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Dr. Daniel McChesney,director of surveillance and compliance at the U.S. Food and Drug Administration's Center for Veterinary Medicine, presenting "Meeting the World Food Challenge: Outlook for Doubling Global Egg Production by the Year 2050" at the 2014 International Production & Processing Expo.
on January 31, 2014

Making food safe is everyone’s responsibility

Presentation addressed future challenges of meeting worldwide food and egg demands

"We have the responsibility to make food safe," said Dr. Daniel McChesney, director of surveillance and compliance for the U.S. Food and Drug Administration's Center for Veterinary Medicine, during his presentation at the "Meeting the World Food Challenge: Outlook for Doubling Global Egg Production by the Year 2050" program held at the 2014 International Production & Processing Expo. The program was sponsored by the United Egg Producers and U.S. Poultry & Egg Association.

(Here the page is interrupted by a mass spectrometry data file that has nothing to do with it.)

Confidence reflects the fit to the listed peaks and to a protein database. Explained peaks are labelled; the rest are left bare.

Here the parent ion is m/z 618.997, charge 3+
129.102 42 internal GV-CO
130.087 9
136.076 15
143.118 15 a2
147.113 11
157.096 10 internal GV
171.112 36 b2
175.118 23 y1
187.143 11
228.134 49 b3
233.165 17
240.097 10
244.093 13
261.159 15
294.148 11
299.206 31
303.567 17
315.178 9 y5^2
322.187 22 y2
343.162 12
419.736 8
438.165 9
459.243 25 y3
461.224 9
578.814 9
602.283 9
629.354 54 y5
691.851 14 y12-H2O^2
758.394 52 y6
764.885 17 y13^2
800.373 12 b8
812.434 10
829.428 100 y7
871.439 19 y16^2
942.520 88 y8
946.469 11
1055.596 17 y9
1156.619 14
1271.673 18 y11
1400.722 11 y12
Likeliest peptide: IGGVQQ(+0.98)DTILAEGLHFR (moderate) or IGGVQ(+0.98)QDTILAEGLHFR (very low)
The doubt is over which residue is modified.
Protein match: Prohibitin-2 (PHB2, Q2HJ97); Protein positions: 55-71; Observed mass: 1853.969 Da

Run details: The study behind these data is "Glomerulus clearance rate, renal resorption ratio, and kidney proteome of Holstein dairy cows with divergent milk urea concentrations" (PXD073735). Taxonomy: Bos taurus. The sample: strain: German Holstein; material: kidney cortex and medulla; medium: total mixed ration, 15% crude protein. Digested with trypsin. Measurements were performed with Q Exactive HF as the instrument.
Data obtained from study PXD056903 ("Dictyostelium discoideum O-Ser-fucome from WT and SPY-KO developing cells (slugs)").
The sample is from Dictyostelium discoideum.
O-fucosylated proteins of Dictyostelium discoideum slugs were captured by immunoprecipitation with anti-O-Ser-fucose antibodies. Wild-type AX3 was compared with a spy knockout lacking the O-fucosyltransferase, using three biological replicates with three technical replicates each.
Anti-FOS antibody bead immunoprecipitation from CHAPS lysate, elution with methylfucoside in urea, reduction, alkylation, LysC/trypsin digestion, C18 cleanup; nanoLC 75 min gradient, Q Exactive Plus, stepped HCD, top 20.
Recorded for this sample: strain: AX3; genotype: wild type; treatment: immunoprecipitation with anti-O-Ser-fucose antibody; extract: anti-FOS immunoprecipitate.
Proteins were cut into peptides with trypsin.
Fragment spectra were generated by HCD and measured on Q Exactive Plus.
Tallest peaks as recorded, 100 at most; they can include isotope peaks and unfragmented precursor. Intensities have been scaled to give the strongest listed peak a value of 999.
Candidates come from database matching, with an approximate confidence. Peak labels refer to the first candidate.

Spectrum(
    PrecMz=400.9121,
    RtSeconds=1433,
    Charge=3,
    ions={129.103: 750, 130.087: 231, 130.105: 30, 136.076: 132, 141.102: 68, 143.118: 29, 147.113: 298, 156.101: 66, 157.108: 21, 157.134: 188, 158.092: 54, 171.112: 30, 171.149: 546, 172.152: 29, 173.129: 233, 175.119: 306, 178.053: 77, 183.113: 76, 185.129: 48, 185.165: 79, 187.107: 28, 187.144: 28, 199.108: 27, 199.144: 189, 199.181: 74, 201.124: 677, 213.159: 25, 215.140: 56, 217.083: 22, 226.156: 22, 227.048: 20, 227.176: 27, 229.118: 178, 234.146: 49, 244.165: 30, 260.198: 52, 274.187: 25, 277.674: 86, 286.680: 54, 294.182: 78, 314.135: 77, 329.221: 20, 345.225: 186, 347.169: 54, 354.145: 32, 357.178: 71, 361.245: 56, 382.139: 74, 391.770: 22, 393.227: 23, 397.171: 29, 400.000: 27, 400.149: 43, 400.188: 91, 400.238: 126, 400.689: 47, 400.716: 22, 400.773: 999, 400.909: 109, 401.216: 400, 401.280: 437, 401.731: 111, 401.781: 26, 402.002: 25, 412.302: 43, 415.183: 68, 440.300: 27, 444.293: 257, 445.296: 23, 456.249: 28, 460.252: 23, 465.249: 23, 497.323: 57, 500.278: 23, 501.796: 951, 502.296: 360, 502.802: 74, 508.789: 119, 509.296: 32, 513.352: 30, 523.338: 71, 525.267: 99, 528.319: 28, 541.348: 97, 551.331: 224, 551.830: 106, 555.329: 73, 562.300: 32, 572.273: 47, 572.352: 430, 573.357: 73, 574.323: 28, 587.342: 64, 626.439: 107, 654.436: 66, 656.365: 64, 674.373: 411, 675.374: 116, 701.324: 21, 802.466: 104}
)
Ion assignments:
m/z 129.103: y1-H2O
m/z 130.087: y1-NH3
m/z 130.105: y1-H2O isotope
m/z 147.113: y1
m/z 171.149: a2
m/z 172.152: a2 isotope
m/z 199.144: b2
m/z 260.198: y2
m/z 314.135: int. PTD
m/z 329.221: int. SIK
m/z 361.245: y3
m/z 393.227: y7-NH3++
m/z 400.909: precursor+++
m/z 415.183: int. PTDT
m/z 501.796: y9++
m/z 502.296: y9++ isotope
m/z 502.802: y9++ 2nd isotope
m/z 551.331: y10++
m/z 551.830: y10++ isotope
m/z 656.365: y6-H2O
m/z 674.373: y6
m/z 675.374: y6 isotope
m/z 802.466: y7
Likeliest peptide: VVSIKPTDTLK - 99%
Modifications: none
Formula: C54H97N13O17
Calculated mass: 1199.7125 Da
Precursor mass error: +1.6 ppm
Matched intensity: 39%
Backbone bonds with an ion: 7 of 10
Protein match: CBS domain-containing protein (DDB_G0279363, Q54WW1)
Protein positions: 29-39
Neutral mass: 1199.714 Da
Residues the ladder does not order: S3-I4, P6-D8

McChesney reviewed information related to the Food Safety Modernization Act, remarking that the "food supply needs to be more high tech and complex, considering there is more food in the marketplace and new hazards in food not previously seen." McChesney also discussed the new Current Good Manufacturing Practices regulations for animal feed and reviewed the supplier verification program.

"Egg production in the U.S. has advanced dramatically over the past 50 years," said Dr. Hongwei Xin, Iowa Egg Council endowed professor and director of the Egg Industry Center for Iowa State University. Xin reviewed findings from a landmark study he led that shows a significant environmental footprint decrease in U.S. egg production over the last 50 years. His research found that all aspects of the egg production process, from cultivating feed to the raising of laying hens, have led to a decreased environmental footprint. 

While table egg production was 30 percent higher in 2010 than 50 years ago, the study found the same environmental impact factors were still lower in 2010. Particularly, the U.S. egg industry in 2010, as compared with 1960, had a total environmental footprint that was 63 percent lower in greenhouse gas emissions, 63 percent lower in eutrophying emissions and 54 percent lower in acidifying emissions. The study determined that improvement in three key areas - feed efficiency, feed composition and manure management - was attributable to the reductions.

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